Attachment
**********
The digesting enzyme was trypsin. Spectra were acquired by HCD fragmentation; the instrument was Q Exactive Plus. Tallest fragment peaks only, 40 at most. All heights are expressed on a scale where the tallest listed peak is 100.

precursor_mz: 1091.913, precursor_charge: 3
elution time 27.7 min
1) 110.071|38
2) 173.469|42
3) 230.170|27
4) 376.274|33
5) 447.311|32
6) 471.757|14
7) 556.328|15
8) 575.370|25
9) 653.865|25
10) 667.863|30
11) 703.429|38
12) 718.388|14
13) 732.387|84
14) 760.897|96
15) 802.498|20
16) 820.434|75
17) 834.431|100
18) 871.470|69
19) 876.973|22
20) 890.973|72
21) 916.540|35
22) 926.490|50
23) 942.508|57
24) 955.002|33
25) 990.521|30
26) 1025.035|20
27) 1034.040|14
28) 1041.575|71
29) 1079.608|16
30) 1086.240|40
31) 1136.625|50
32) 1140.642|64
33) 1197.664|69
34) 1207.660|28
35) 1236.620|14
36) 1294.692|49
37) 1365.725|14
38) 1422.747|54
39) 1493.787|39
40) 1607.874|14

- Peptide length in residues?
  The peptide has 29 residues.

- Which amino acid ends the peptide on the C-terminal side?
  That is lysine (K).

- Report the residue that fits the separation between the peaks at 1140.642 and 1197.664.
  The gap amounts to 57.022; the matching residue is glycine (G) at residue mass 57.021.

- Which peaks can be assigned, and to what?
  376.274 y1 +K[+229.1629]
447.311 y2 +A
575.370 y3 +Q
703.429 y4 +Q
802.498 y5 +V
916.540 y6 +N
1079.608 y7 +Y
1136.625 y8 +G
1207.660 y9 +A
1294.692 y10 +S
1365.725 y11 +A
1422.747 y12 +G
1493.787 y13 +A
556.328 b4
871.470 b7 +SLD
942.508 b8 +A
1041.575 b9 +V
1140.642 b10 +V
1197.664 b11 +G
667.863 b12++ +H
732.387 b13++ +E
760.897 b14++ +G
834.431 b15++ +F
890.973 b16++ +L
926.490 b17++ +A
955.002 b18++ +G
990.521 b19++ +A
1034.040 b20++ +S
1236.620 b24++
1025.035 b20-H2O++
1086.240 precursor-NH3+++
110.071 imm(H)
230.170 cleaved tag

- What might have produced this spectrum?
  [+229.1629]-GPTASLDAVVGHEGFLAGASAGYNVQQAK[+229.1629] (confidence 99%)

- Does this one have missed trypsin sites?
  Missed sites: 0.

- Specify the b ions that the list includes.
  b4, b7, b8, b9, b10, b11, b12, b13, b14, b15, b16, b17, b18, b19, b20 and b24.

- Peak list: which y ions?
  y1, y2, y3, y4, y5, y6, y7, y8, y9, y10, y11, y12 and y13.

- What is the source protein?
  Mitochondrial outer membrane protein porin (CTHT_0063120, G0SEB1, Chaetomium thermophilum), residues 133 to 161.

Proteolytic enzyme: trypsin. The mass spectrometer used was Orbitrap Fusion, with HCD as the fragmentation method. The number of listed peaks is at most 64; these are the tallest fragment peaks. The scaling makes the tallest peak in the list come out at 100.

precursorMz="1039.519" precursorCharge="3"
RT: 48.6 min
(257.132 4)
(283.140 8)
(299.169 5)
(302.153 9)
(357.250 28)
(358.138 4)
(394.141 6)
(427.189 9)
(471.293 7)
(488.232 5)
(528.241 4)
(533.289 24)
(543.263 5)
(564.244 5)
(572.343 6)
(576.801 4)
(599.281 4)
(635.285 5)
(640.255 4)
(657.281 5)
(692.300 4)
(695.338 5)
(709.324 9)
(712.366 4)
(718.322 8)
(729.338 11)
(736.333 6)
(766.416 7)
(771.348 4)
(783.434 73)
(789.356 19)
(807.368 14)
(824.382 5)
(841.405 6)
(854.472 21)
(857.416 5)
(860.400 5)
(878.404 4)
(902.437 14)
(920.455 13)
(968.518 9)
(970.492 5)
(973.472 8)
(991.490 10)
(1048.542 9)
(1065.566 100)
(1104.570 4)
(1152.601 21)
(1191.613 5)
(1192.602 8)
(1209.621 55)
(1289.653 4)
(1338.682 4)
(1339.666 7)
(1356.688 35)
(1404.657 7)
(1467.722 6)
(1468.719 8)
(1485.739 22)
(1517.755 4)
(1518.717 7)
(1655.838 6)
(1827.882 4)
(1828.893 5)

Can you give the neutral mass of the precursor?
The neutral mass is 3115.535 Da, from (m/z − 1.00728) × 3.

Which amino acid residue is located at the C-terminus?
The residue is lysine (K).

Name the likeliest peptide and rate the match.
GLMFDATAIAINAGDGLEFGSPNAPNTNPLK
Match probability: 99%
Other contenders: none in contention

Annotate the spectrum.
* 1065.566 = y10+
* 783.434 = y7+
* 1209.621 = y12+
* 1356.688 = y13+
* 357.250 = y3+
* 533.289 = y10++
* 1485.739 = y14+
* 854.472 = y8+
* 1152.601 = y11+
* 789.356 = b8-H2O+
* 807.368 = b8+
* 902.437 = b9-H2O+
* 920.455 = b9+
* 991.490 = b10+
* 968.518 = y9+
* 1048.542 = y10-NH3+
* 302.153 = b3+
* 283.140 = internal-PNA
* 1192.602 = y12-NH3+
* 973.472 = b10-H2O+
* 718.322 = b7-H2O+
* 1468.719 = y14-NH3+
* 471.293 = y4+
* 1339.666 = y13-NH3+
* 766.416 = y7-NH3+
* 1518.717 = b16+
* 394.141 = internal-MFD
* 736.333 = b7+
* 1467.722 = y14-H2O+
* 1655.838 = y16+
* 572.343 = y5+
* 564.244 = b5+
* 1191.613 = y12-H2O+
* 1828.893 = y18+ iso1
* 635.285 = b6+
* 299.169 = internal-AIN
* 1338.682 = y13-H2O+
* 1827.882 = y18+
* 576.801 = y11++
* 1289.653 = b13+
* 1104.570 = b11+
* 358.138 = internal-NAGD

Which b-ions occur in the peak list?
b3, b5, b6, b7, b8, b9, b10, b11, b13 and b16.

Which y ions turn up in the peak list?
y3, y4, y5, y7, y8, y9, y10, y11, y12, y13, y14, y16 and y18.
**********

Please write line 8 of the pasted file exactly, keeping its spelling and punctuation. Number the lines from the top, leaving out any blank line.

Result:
5) 447.311|32